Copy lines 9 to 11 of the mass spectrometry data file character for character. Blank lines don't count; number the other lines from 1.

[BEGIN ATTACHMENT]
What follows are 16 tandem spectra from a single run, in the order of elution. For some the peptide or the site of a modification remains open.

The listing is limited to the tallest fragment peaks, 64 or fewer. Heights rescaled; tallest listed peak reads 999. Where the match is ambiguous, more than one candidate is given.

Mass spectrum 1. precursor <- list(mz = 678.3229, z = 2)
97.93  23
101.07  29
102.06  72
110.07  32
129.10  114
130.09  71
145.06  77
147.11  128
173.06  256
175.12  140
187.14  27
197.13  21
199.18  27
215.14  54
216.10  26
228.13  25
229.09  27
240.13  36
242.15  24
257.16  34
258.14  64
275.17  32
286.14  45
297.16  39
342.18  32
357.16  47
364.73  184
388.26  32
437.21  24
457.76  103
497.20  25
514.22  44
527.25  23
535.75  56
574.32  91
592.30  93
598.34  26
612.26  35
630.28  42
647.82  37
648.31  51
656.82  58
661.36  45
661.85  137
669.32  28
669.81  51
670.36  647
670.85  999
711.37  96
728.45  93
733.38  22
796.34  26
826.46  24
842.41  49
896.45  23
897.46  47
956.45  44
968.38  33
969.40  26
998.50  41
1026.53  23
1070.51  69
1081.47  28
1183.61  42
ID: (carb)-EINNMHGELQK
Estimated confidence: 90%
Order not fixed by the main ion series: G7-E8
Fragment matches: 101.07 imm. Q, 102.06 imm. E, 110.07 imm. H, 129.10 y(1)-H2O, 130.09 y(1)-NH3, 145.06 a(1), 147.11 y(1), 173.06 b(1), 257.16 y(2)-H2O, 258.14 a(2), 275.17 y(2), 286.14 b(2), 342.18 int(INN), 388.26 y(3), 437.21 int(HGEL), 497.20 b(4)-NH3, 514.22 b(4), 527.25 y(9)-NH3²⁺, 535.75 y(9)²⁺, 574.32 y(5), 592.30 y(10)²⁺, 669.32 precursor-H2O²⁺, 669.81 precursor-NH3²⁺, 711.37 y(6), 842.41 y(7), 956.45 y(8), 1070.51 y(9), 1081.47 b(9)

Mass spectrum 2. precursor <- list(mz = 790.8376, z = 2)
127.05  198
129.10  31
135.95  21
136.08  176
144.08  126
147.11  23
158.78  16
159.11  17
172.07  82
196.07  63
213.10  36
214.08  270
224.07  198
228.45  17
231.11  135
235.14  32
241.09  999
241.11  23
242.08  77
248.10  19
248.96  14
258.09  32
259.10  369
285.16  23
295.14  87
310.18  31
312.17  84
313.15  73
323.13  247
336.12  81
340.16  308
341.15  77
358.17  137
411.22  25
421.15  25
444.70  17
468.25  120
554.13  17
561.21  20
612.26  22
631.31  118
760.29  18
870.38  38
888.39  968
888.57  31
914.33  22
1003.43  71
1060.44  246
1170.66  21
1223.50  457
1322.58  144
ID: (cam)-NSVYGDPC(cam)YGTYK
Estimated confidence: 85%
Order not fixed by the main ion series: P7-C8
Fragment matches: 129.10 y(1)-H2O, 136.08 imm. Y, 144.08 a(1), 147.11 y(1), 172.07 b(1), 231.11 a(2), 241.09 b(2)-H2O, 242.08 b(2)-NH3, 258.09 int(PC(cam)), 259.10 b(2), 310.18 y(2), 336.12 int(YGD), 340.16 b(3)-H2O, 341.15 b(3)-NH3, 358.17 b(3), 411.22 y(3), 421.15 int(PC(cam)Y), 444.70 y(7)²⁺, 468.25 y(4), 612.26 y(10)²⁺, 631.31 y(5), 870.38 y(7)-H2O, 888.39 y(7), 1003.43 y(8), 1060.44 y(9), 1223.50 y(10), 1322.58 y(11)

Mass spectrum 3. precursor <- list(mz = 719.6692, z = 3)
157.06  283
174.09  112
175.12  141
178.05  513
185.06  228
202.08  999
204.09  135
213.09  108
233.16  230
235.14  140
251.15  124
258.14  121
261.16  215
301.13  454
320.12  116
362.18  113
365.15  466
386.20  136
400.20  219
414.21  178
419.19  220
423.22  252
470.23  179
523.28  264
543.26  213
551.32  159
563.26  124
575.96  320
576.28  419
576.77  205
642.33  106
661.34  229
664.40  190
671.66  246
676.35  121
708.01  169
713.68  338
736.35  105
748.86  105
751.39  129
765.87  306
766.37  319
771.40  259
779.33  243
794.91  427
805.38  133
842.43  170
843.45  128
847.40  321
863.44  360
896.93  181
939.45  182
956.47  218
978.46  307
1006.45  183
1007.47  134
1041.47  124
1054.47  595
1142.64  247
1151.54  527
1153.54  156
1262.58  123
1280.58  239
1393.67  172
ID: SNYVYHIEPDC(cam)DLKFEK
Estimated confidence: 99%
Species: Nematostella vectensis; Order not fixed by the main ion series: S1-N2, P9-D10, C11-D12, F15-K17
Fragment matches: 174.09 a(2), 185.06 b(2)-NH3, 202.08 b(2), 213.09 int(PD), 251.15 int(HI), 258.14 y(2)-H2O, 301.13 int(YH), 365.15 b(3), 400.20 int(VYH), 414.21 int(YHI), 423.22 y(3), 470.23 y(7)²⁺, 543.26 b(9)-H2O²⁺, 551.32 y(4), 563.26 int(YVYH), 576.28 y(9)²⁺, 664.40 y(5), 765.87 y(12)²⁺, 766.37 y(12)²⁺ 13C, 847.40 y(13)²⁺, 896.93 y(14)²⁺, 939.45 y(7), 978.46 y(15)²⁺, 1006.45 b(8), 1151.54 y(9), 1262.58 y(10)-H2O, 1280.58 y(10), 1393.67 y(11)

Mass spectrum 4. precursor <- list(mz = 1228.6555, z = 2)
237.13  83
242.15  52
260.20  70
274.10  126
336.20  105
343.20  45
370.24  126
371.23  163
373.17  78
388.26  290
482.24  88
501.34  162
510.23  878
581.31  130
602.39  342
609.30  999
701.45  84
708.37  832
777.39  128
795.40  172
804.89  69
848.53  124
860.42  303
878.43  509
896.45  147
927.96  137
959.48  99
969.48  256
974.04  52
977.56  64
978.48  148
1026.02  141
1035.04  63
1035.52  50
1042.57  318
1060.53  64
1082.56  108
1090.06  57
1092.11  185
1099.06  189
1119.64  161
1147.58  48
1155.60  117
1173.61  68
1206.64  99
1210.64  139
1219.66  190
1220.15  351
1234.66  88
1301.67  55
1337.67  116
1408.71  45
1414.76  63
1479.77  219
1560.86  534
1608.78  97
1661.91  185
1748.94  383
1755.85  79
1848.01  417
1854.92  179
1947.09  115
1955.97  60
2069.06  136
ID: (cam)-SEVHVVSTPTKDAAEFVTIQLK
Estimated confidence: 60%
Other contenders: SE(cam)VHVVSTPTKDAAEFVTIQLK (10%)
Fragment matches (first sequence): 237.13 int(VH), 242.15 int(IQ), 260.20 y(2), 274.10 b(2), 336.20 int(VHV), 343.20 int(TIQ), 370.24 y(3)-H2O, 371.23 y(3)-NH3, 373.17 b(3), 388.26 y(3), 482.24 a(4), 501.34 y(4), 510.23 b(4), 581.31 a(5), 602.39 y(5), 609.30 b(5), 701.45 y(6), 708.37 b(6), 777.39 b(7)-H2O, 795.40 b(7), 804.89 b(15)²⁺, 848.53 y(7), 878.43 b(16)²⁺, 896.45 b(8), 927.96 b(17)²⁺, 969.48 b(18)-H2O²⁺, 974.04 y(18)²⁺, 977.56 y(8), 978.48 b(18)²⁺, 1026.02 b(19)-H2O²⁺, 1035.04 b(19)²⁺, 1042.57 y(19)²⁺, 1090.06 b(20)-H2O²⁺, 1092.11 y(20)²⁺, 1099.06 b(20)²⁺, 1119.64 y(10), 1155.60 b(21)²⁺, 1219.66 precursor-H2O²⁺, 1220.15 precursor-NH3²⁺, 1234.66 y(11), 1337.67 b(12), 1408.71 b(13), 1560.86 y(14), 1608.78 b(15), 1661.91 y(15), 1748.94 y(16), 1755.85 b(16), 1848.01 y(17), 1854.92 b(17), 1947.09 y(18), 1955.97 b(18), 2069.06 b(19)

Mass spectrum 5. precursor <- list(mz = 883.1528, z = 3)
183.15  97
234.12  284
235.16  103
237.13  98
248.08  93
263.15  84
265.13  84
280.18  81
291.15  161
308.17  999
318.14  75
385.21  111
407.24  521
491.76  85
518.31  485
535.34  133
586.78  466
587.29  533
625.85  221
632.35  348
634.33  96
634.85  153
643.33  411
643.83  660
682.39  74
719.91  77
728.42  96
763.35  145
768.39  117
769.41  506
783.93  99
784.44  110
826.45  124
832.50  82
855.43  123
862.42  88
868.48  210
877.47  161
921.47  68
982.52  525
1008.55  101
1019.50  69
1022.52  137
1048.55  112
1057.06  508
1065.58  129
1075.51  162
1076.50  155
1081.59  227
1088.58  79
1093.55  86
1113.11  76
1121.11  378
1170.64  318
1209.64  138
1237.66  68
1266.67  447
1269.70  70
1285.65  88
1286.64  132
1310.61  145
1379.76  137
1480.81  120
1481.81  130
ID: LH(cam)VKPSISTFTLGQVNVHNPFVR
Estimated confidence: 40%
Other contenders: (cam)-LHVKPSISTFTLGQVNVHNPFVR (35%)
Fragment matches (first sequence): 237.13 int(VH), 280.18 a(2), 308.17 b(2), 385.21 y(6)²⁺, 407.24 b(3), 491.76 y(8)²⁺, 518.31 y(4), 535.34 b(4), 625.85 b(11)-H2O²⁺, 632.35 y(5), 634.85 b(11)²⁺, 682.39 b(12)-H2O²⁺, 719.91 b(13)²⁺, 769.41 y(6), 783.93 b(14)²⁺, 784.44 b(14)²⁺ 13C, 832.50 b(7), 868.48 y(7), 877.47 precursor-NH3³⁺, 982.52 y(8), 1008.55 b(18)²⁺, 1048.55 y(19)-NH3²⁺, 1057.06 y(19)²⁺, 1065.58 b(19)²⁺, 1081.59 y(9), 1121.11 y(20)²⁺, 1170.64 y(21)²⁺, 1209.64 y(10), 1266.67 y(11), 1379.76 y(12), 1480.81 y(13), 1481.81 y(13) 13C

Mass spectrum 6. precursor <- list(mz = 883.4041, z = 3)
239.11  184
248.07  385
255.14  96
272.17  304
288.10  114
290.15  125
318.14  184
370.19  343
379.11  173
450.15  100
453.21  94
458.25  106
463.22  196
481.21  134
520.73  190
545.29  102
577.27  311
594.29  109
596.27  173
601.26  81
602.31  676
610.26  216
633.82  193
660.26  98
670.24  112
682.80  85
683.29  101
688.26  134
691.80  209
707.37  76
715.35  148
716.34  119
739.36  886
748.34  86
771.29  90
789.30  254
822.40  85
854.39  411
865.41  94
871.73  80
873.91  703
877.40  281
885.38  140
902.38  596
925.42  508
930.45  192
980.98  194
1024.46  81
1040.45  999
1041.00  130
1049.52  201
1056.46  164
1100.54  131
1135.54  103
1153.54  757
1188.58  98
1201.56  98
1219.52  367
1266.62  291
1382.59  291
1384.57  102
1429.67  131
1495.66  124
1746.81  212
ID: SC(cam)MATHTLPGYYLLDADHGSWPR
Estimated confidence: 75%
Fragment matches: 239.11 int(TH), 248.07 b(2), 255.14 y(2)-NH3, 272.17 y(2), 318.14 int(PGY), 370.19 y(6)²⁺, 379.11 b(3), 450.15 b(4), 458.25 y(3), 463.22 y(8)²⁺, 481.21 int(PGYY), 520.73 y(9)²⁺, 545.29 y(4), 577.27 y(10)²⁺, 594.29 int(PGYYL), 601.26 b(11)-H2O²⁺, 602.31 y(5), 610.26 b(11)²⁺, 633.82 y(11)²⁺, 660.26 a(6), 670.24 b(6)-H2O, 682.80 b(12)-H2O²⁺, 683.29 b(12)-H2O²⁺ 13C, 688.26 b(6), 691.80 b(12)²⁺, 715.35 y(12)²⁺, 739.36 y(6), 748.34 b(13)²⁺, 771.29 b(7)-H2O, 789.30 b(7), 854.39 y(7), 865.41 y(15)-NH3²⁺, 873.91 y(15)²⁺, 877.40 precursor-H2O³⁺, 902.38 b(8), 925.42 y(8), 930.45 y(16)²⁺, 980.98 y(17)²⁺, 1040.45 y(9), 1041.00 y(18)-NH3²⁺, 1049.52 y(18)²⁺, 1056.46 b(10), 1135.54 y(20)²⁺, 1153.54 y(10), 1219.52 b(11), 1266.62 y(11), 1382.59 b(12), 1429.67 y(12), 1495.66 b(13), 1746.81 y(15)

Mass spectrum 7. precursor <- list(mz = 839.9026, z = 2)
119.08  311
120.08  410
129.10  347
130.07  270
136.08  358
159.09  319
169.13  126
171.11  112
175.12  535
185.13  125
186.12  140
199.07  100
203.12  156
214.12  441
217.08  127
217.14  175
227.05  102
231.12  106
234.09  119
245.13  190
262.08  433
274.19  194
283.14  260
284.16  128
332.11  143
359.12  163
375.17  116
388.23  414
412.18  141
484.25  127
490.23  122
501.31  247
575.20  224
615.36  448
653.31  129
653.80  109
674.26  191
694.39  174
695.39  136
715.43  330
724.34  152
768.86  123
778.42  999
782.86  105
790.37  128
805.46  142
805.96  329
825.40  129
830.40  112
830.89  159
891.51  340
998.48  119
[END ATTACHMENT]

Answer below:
130.09  71
145.06  77
147.11  128